Deccan Chronicle

The real effects of fake news

Deccan Chronicle| Kaavya Pillai and Balajee CR

Published on: November 21, 2016 | Updated on: November 21, 2016

Often, news floating around social media platforms is far from the truth. But, can they really change people's decisions in real life?

Mark Zuckerberg denied allegations that Facebook promoted fake news to help Donald Trump win the US elections.

Mark Zuckerberg denied allegations that Facebook promoted fake news to help Donald Trump win the US elections.

Ever gotten a WhatsApp forward or seen your friends sharing news online that you know are fake? Have you fallen prey to hoax messages that warned you not to drink Frooti because it’s contaminated with AIDS or that a famous actor had passed away? Incidentally, it’s such fake news on Facebook that seems to have helped Donald Trump win the US Presidential elections! Not only have these allegations helped create a dedicated taskforce on the Facebook team — but has also brought into limelight the effects falsified news could have in real life.
Recently, members of r/india on Reddit could concoct a rumour about the new demonetisation policy in India being lauded by UNESCO. This subsequently went viral on WhatsApp proving just how gullible we as an audience are~ Surprisingly, sometimes, good things come out of fake information. A few months ago, an obituary written for the Great Barrier Reef in Australia shook the world up and people started taking notice of the effects of global warming. However, it was later discovered that the reef was alive and kicking but needed the attention it got nevertheless.

For Nabanita De, an Indian student doing her Masters in Computer Science at the University of Massachusetts, the claims that the US elections were influenced by false Facebook news prompted her to look for a solution. During a 36-hour-long hackathon, with three other students as part of her team, she was able to create FiB, a Chrome extension that marks every post with links and pictures as verified or non-verified.

She tells us, "For each link we encounter, our algorithm obtains a score by checking against malware, phishing and based on reputation. If the score is good enough, they will be verified — and if not, we will go through Google and check again before calling it unverified or finding more verified content. It works on Twitter screenshots, where we go on Twitter to confirm if it was indeed tweeted by the claimed user. We also flag adult and pornographic content as unverified to reduce sharing of MMS’s."

She believes it is possible for fake news online to influence real-life decisions and opinions like the recent Facebook accusations. "A lot of people on social media sites are not internet savvy enough to know the authenticity of posts. It’s easy to target this section, leading to bad consequences. It’s hard for even educated masses to verify all their content. A perfect example would be the news that iPhone7 users could drill a headphone jack into the phone, and some people fell for it and destroyed their phones!" She plans to expand the availability of FiB across the world.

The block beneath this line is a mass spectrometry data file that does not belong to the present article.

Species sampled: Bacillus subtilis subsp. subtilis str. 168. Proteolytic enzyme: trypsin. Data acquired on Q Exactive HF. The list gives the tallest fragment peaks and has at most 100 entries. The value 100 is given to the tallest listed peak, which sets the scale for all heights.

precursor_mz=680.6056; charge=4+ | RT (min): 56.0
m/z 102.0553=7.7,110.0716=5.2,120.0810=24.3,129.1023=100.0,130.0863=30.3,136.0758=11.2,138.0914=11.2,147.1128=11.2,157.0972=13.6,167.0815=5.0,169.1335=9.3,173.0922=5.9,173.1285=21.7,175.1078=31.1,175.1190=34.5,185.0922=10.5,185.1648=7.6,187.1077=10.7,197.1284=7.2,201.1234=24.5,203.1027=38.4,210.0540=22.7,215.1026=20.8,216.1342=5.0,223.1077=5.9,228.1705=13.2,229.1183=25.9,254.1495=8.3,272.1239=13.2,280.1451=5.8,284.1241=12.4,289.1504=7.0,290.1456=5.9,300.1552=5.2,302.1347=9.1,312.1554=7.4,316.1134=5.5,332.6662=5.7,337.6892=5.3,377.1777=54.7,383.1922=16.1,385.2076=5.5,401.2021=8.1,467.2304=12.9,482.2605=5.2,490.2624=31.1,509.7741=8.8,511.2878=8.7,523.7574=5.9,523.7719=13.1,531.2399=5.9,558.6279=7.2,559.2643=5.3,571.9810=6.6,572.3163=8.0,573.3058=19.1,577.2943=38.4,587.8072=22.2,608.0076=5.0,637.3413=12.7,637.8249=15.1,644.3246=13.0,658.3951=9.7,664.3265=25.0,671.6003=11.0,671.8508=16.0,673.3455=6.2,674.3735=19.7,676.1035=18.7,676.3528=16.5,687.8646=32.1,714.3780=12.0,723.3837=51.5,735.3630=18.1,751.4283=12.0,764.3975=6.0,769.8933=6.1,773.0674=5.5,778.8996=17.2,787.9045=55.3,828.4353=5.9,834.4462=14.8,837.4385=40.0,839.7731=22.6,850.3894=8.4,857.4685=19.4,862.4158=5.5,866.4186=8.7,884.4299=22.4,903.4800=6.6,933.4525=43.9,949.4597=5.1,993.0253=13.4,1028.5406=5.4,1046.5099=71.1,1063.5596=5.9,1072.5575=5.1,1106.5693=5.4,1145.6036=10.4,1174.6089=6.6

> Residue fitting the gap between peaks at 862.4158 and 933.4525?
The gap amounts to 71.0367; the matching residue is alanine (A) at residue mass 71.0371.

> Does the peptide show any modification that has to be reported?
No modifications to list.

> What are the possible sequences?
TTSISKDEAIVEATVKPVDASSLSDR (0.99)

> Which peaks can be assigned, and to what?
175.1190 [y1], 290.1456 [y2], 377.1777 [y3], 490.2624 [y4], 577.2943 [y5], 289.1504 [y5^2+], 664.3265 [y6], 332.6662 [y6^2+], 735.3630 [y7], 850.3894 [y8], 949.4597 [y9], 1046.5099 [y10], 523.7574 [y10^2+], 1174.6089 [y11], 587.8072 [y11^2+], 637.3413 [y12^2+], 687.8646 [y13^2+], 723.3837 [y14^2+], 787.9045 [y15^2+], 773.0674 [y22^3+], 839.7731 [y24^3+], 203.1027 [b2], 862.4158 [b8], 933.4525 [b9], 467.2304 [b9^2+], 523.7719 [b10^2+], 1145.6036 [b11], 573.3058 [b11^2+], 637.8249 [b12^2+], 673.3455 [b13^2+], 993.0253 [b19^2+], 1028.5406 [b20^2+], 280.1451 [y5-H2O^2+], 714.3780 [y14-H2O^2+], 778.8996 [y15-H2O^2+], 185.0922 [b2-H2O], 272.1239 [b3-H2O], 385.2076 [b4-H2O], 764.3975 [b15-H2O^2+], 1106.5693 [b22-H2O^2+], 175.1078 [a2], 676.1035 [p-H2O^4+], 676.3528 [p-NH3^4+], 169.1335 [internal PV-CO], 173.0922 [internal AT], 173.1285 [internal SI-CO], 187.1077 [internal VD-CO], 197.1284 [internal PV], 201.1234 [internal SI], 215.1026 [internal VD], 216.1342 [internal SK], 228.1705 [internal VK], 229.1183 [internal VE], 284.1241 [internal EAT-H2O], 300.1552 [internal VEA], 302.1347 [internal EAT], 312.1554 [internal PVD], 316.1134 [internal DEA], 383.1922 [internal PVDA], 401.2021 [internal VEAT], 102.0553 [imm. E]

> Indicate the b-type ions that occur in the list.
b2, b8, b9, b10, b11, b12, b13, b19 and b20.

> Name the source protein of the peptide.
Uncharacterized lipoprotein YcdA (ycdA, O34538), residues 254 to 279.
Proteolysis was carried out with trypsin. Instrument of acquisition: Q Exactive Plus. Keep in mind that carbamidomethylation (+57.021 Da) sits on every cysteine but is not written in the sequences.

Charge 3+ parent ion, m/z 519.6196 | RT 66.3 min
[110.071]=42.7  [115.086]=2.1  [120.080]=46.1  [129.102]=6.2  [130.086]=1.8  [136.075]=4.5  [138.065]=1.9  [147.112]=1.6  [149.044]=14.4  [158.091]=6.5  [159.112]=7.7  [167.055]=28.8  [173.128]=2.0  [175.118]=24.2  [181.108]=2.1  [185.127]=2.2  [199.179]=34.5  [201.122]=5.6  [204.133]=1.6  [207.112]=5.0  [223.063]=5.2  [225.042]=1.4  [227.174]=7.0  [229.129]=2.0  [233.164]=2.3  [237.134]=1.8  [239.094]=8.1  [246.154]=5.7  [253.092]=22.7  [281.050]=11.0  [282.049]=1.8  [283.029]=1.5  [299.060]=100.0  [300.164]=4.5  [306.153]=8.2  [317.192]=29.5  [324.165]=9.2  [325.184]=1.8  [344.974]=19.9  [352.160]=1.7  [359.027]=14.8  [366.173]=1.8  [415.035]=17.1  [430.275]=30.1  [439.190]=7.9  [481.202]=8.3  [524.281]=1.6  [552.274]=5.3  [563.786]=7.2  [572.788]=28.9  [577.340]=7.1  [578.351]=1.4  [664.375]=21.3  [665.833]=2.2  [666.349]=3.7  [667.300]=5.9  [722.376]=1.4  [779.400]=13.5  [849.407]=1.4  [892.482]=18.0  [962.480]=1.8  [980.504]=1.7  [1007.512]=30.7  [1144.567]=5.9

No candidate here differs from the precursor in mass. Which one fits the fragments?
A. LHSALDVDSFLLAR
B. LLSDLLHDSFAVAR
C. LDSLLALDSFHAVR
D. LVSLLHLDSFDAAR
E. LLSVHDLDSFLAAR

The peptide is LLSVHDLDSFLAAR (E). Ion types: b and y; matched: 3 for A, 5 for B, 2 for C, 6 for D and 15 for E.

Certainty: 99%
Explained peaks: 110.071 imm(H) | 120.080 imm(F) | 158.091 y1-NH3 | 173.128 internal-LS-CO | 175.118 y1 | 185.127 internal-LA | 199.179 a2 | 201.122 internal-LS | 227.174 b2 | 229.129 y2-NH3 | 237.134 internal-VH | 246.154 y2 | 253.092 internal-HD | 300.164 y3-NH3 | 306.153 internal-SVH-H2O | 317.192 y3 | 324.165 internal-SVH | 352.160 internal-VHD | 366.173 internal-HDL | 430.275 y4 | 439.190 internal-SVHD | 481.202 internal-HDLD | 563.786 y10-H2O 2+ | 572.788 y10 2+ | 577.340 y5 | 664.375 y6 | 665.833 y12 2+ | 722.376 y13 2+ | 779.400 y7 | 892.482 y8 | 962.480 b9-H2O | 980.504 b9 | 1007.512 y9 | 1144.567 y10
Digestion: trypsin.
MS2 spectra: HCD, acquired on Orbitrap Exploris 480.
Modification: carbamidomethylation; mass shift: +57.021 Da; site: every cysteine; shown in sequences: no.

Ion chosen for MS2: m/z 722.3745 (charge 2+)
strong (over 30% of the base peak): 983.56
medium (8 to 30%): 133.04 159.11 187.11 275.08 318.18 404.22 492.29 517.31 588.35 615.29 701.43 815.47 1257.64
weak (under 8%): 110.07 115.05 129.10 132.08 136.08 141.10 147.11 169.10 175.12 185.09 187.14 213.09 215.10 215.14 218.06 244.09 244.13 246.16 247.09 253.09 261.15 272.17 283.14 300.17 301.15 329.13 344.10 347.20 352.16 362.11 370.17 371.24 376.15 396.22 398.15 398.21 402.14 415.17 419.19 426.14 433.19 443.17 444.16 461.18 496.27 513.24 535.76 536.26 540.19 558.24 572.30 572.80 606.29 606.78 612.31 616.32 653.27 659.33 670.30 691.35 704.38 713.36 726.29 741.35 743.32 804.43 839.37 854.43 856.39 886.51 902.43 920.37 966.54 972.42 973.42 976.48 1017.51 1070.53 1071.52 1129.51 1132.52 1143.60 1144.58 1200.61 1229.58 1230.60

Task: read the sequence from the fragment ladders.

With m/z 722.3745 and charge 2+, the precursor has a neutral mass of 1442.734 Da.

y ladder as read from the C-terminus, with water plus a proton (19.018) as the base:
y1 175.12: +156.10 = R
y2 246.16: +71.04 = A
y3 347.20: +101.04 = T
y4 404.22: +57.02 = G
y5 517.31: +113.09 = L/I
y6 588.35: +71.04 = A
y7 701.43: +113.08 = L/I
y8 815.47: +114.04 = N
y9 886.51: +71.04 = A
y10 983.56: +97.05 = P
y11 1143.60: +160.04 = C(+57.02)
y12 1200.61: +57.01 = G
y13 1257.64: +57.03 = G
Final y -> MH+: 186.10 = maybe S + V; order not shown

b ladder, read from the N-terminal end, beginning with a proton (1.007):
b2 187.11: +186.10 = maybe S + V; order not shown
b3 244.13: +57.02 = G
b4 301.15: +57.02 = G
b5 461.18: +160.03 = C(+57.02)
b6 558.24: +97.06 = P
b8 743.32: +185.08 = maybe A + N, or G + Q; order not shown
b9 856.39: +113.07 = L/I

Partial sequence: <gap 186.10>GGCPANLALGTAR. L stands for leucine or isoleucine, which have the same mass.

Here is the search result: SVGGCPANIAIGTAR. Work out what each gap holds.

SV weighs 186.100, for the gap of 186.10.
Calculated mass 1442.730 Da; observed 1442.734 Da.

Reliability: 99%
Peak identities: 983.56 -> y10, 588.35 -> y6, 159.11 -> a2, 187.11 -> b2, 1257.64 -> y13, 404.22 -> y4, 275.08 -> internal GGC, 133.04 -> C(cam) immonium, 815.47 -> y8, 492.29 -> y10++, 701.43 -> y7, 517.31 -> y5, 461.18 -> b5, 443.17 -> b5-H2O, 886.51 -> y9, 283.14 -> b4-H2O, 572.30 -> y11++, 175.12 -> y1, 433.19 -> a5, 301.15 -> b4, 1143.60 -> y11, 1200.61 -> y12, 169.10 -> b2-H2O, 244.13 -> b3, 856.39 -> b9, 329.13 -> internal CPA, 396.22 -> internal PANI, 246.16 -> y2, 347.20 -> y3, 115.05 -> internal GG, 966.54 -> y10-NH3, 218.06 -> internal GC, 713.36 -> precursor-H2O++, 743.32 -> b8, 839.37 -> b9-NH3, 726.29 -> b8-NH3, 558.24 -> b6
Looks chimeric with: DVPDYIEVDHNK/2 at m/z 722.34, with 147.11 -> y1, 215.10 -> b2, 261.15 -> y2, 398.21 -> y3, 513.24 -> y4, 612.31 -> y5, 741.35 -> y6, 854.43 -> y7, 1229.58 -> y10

Closer home, with respect to movies, especially down south, a lot of troll and meme pages come up with unverified posts and shares about certain films. Opining on this trend, producer CV Kumar says, "All unfiltered news that are shared on social media, at least in my case, have often affected a movie’s business, rather than aiding it. People share it on social media without verifying if the info is legit. Every person has now become a newsmaker; this is not a healthy trend at all."

During the release of Kabali, a Facebook post by a Chennai-based photographer Vasanth Paul — in which he claimed that he saw three men attempting to gang rape a woman — while he was returning from the Rajinikanth-starrer, created a buzz on social media. He went on to say that when he tried to save the girl, he was strangled by one of the men. His post received more than 32,000 shares and over 2,800 comments.

But, the credibility of his claim was questioned after the police said that Vasanth was not able to locate the spot where the incident happened and that he was unable to enact the incident. Recalling this, Vasanth says, "I still stand by what I said. I received a lot of backlash, but a few people stood by me. I understand that with a lot of fake news spreading in social media, many posts and claims lose credibility. Many refused to believe my incident."

Digital media consultant, Sorav Jain, weighs in, "It’s easy to put out hoaxes on social media these days. It’s an era where people are aiming at link baiting, more traffic, quick revenues and cheap publicity. Many try to do it in an autonomous way."

He goes on to say, "There are some who still think Facebook and WhatsApp are sources of real news and take everything seriously. The only way to verify a piece of information online is by checking the credibility of the website from where the link is given. But when it comes to WhatsApp texts and images — it’s hard to locate a source."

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